Comparison is the thief of joy.
Really it is. Have you ever achieved something amazing or been so proud of yourself for just a moment, before abruptly ending your celebration thinking about the accomplishment of another? While it is certainly human nature to liken ourselves to our colleagues and friends, our culture encourages us to use other’s success as a reminder of our personal shortcomings. Not only is comparison the thief of joy, but I feel strongly it holds us back from our potential.
On any given day scrolling through Facebook, you might see an old high school friend with her perfect marriage (as evidenced by her most recent date night photos), a coworker who just nabbed the promotion you haven’t even applied for yet, and your daughter’s best friend’s mom who has given birth to the Gerber baby and already looks like Heidi Klum walking the Victoria’s Secret runway. It’s enough to make you want to grab the rattiest sweatpants you own, a gallon of ice cream, and a permanent seat on your couch watching every Netflix series ever created.
Hence, comparison can be a dark, stagnant place where excuses proliferate like bunnies and self-esteem fizzles out faster than the fidget spinner craze. Instead of using it for motivation and your own success story, comparison can lead to such an abundance of self-doubt and overwhelm that you just freeze in your jammies. No one is getting closer to their goals while brooding about keeping up with not just the Joneses, but every random social media contact they have.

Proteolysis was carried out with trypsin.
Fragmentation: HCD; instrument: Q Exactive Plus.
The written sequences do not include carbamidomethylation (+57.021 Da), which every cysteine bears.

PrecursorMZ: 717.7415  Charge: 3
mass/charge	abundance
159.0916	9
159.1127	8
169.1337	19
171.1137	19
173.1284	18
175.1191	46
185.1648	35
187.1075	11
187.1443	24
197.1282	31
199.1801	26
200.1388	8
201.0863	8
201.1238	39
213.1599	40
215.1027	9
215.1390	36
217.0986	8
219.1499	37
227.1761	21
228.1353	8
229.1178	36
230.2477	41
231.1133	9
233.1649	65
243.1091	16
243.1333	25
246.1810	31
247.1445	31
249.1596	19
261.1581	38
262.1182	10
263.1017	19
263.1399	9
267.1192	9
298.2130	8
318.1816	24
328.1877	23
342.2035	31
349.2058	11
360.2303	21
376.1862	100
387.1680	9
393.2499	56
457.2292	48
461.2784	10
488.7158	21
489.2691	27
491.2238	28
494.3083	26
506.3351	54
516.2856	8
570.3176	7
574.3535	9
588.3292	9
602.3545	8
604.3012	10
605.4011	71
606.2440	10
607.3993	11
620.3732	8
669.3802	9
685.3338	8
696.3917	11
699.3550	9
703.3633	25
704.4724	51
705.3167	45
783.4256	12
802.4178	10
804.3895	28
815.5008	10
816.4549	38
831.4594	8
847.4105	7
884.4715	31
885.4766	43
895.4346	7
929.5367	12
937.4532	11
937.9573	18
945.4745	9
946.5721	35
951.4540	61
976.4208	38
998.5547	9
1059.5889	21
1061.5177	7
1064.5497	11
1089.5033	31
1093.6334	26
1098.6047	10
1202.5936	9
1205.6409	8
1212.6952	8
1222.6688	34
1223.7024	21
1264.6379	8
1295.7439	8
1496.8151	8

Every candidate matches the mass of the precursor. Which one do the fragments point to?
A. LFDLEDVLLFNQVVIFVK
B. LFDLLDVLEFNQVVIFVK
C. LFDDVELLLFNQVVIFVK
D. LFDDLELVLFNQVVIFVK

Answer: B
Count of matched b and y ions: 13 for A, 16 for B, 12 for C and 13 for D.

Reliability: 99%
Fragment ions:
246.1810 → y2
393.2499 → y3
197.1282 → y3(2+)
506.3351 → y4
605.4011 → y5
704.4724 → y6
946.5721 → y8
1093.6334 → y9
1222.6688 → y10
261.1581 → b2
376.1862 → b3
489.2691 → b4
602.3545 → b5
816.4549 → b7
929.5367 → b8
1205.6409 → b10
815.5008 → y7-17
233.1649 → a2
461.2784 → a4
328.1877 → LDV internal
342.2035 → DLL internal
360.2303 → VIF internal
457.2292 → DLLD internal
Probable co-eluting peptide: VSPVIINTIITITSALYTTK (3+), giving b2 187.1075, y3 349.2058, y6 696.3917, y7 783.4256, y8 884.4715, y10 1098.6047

Comparing other’s highlight reels to your reality is not even a fair playing field. The observations of other’s lives fail to show the forty-eight selfies taken to get the perfect Heidi pose, the promises of extra time on the road to get that “dream job,” or the argument prior to “perfect marriage” couple’s date night pics. We don’t know this insider scoop when measuring our truth to the partial representation of another’s. We use our insecurities to edify the qualities and accomplishments of people to then fall victim to the voice in our head that tells us we are not good enough. And while we focus on everyone else, we do become a victim because we miss out on our LIFE, our crazy, amazing, authentic life.
So rather than comparing our worst to someone else’s best and constantly regretting what you aren’t, learn to celebrate you. Recognize the detriment of comparing and how it devalues what your own qualities bring. It doesn’t matter how many people are cheering you on if you are not one of them. Life is not a competition, we are here to support each other, and OURSELVES, and the sooner we realize there are no “winners,” just companions on this journey, the sooner we can live our own intentional and thoughtful life.
Take twelve minutes and listen to therapist Bea Arthur talk about the culture of comparison and how coming into alignment with yourself can change everything.